A great portrait is more than just a frozen reflection of the subject’s appearance. It’s a chance moment, blanketed in natural light, in which the subject’s authentic self is visible in her expression, her stance, her aura. A great portrait blurs the line between a subject and her surroundings, all contributing equally to the overall impression of a singular human being.
Photographer Barbara Yoshida captured not one great portrait, but 100. And to make it all the more glorious, her subjects are all female artists, groundbreaking in their own right.
Francis I Receives the Last Breaths of Leonardo da Vinci
by Jean-Auguste-Dominique Ingres, 1818 • Petit Palais, Paris, France
We know that Leonardo, who had come to France at the invitation of Francis I, died in Amboise in 1519. The undoubtedly fictitious story of his death in the presence of the king comes from The Lives by Vasari. This work, which appeared in 1550, celebrates the excellence of Italian painting following an ascending curve that starts with Cimabue and ends with Michelangelo and Raphael. http://www.petitpalais.paris.fr/en/oeuvre/francis-i-receives-last-breaths-leonardo-da-vinci
Christians celebrate the resurrection of Jesus on Easter Sunday, two days after Good Friday, the day of his crucifixion. It is the central tenet of Christian theology. The Resurrection of Christ has been portrayed by artists for 2,000 years; I thought it would be appropriate at Easter to take an (obviously lightning fast) overview of how some painters have depicted it. (Click image to enlarge).
Manuscript Leaf with the Resurrection, from a Psalter
Tempera, ink, gold, and silver on parchment
Metropolitan Museum of Art, New York
William Blake (1757-1827)
Christ Appearing to His Disciples After the Resurrection
Monotype hand-colored with watercolor and tempera
National Gallery of Art, Washington DC
Interested in a creative future in North Adams, Massachusetts?
If you’ve been looking for a place with abundant natural beauty, affordable real estate, small-town charm and convenience, and a lively cultural community…. You’ve just found it. And Assets for Artists is now inviting applications for assistance to artists who intend to relocate here in 2017!
The deadline is April 25, 2017.
By James Estrin Sep. 7, 2016
Nina Berman photographed the aftermath of the attacks on the World Trade Center on Sept. 11, 2001. Later she put some of those images together in diptychs and triptychs.
Ms. Berman lives in New York and is a member of the photographer-owned photo agency Noor. She spoke with James Estrin about her post-Sept. 11 work as well as her projects “Purple Hearts — Back From Iraq” (Trolley, 2004) and “Homeland” (Trolley, 2008). Their conversation has been edited for brevity and clarity.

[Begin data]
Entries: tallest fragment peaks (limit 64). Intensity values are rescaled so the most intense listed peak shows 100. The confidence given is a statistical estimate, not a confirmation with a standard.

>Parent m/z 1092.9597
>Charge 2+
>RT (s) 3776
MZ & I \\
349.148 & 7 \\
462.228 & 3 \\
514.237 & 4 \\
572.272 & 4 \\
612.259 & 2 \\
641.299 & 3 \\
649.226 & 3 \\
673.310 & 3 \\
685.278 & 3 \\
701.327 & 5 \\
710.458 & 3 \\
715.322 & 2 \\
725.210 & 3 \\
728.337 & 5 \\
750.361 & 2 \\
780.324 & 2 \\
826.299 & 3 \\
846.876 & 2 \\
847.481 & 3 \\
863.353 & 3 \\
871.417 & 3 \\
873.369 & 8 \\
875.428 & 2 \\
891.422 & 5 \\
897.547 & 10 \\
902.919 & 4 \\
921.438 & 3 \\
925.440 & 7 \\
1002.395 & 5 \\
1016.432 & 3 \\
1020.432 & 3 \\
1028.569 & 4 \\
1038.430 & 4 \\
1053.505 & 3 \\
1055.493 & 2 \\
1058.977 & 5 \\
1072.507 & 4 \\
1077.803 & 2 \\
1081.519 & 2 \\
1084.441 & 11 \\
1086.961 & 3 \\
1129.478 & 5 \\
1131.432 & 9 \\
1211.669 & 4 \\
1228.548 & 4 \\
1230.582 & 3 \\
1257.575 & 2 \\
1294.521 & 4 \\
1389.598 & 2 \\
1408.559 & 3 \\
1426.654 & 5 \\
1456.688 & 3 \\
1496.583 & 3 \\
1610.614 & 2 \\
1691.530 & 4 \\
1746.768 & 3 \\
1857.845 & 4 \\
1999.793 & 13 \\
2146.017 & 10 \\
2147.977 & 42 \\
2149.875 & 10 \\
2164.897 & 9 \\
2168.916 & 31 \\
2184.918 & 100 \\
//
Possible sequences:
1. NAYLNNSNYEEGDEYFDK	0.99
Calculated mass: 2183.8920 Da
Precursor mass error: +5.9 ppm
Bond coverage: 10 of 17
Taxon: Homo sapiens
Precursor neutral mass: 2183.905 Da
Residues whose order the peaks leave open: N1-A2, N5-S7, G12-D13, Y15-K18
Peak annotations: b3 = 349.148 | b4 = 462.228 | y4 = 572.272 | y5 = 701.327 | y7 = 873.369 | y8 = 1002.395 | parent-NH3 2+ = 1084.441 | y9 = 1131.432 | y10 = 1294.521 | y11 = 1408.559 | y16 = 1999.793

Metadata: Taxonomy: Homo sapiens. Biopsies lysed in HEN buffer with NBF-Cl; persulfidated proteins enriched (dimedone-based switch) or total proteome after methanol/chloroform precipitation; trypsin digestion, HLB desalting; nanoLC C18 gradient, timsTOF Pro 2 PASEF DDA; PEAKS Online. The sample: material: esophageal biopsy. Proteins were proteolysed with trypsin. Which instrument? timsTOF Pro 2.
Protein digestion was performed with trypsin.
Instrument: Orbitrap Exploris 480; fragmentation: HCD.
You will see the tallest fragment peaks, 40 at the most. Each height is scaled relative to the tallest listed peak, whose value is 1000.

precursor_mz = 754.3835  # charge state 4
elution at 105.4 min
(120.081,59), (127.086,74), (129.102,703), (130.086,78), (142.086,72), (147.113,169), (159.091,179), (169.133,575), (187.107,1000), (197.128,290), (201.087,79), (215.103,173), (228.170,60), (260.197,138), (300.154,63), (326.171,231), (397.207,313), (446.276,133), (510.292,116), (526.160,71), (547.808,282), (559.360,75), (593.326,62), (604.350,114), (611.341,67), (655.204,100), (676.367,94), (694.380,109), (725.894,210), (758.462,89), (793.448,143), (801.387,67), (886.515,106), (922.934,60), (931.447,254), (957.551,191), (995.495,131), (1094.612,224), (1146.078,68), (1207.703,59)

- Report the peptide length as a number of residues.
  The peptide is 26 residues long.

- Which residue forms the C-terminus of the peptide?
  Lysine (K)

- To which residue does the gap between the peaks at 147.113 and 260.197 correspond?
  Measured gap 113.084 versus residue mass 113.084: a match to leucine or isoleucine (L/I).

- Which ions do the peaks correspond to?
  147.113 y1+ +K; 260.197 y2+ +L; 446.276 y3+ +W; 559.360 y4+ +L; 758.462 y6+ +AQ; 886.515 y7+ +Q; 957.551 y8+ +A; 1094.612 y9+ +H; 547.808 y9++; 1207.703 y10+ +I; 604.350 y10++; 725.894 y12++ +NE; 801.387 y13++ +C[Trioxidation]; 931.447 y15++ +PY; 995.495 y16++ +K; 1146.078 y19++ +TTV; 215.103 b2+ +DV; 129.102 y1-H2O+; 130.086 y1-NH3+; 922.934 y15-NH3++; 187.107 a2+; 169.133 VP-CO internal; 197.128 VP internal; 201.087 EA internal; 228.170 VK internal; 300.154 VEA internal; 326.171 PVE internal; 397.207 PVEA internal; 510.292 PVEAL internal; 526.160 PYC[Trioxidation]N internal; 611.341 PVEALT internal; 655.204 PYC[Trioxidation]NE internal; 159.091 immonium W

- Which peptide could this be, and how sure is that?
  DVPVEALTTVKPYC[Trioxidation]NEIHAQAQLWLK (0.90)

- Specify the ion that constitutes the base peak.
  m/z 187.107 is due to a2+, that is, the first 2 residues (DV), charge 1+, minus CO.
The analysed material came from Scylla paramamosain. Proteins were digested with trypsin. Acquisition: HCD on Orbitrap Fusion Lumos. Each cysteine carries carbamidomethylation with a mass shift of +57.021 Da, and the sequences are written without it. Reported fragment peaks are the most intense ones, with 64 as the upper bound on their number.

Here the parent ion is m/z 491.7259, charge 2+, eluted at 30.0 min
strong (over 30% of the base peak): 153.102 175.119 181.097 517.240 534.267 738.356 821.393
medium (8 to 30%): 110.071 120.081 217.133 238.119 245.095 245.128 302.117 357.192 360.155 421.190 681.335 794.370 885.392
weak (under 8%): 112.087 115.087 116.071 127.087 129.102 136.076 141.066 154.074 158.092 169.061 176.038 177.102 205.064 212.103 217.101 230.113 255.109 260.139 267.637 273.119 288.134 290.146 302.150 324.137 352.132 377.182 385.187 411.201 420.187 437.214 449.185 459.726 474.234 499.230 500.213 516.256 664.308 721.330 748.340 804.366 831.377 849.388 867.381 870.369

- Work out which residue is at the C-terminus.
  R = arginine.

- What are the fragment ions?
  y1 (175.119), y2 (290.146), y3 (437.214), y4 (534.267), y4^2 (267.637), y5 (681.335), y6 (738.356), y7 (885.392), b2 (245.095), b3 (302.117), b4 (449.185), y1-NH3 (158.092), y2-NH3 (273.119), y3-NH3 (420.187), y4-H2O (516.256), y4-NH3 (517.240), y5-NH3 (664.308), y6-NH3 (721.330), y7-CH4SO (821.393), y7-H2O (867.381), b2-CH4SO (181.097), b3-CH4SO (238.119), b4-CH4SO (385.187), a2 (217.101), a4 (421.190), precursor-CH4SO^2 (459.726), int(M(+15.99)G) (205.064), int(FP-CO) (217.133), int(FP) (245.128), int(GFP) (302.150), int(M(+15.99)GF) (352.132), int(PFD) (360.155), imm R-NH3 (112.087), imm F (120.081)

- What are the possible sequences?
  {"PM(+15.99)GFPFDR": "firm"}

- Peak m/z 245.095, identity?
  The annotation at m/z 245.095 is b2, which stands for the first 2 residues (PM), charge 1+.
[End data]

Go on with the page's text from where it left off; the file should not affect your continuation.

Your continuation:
Read more: Continue reading
Andy Warhol Died 29 Years Ago Today,
Here’s a Look at One of His First Silkscreens.
Blake Gopnik, Monday, February 22, 2016 Andy Warhol died 29 years ago today in a hospital in New York, after a routine gallbladder operation. It seems only fitting to commemorate the end of his artmaking by revisiting its beginnings. The work I’ve chosen as today’s Daily Pic was made in the spring of 1962, as one of the very first of the silkscreened canvases that became Warhol’s signature mode for the next quarter century. It’s the titular work in a touring exhibition called “Open This End: Contemporary Art from the Collection of Blake Byrne,” curated by the art historian Joseph Wolin and now at the Wallach Art Gallery of Columbia University.
Andy Warhol, A Documentary Film~
The Andy Warhol Museum~ http://www.warhol.org/museum/
The Andy Warhol Foundation for the Visual Arts~ http://warholfoundation.org/
The New Yorker debuted on February 21, 1925 — and its cover was graced with the first of many appearances by the magazine’s mascot Eustace Tilley. The illustration was by Rea Irvin (1881-1972), the man responsible for the eternal look of The New Yorker right down to designing the logo typeface, named “Irvin” for its creator.
In 1924, Irvin joined an advisory board to help launch The New Yorker. For the cover of the magazine’s debut issue the next year, Irvin created Eustace Tilley, a smartly attired dandy with a monocle and top hat. This amusing and worldly, yet somewhat detached, character embodied the spirit of the new publication. Tilley quickly became Irvin’s signature piece and has reappeared on the magazine’s cover every year since, with one exception–1994.
Between 1925 and 1958, Irvin’s work appeared on 169 covers of The New Yorker. Hundreds of other illustrations by Irvin were also published inside the magazine. http://www.tfaoi.com/aa/1aa/1aa398.htm
Irvin had been art editor at Life, and Ross trusted
his taste, which—as others have noted—in turn shaped his
own. Ross biographer Dale Kramer describes his influence: “[Irvin]
had a quick, accurate eye for good craftsmanship. More important, he
knew what changes were necessary to make mediocre work passable and
passable work better.” Born in San Francisco, Irvin had worked as
a newspaper illustrator, stage and screen actor, comic strip artist, and
piano player before arriving at Life. Irvin’s diversity of
aesthetic experience was as essential to his invention of The New
Yorker’s visual style as Ross’s vagabond generalism was
to his conception of the subject matter. http://www.printmag.com/article/everybody_loves_rea_irvin/